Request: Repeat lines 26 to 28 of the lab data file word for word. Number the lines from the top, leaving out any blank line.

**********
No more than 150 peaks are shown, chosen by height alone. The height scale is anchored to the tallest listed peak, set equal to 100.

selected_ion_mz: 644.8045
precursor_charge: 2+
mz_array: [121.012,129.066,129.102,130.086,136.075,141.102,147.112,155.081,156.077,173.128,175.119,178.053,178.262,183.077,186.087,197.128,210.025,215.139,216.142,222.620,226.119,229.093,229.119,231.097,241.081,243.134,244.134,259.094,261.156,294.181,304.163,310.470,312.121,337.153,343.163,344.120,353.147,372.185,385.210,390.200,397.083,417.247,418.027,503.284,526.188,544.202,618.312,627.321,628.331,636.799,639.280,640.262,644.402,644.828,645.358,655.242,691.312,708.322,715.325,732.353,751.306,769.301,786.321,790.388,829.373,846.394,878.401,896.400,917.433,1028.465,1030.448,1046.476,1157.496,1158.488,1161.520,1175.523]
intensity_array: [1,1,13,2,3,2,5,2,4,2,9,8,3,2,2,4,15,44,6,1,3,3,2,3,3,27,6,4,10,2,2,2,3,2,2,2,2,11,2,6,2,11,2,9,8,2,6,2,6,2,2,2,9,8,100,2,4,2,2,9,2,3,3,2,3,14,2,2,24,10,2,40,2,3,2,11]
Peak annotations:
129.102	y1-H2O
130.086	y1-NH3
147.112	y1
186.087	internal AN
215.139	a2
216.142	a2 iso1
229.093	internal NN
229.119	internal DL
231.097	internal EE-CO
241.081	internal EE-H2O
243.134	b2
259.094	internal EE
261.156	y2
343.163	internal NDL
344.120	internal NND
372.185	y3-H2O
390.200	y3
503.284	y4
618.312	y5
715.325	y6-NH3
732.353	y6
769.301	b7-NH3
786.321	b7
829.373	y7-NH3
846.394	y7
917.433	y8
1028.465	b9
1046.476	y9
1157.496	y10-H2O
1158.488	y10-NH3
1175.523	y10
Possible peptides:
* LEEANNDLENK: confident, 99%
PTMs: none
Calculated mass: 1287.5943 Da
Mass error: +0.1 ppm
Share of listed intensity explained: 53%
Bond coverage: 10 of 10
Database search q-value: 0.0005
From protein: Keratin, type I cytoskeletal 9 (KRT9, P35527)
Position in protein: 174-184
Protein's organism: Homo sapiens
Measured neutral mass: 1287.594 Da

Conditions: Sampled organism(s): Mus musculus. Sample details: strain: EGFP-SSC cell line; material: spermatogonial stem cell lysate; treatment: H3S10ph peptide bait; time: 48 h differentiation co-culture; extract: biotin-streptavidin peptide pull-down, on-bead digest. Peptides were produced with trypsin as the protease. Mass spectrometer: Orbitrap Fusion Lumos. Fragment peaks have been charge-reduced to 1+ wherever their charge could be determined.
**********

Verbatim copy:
715.325	y6-NH3
732.353	y6
769.301	b7-NH3